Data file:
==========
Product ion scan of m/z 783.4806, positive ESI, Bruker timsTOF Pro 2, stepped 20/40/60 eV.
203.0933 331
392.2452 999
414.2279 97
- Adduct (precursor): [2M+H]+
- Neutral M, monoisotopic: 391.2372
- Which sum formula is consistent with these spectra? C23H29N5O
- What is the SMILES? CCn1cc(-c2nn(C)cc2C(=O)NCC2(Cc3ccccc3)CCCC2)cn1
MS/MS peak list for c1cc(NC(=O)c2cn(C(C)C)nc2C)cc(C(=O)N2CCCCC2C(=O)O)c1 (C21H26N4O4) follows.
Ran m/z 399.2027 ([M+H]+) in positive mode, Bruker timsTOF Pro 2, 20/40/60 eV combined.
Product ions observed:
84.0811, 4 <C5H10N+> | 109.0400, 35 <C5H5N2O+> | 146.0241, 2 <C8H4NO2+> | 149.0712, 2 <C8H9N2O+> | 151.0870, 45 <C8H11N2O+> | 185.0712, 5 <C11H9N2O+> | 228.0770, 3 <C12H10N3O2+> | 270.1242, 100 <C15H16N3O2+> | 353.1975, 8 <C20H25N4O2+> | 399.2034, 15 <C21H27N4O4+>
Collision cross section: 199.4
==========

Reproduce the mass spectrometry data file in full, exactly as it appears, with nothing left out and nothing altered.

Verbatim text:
Product ion scan of m/z 783.4806, positive ESI, Bruker timsTOF Pro 2, stepped 20/40/60 eV.
203.0933 331
392.2452 999
414.2279 97
- Adduct (precursor): [2M+H]+
- Neutral M, monoisotopic: 391.2372
- Which sum formula is consistent with these spectra? C23H29N5O
- What is the SMILES? CCn1cc(-c2nn(C)cc2C(=O)NCC2(Cc3ccccc3)CCCC2)cn1
MS/MS peak list for c1cc(NC(=O)c2cn(C(C)C)nc2C)cc(C(=O)N2CCCCC2C(=O)O)c1 (C21H26N4O4) follows.
Ran m/z 399.2027 ([M+H]+) in positive mode, Bruker timsTOF Pro 2, 20/40/60 eV combined.
Product ions observed:
84.0811, 4 <C5H10N+> | 109.0400, 35 <C5H5N2O+> | 146.0241, 2 <C8H4NO2+> | 149.0712, 2 <C8H9N2O+> | 151.0870, 45 <C8H11N2O+> | 185.0712, 5 <C11H9N2O+> | 228.0770, 3 <C12H10N3O2+> | 270.1242, 100 <C15H16N3O2+> | 353.1975, 8 <C20H25N4O2+> | 399.2034, 15 <C21H27N4O4+>
Collision cross section: 199.4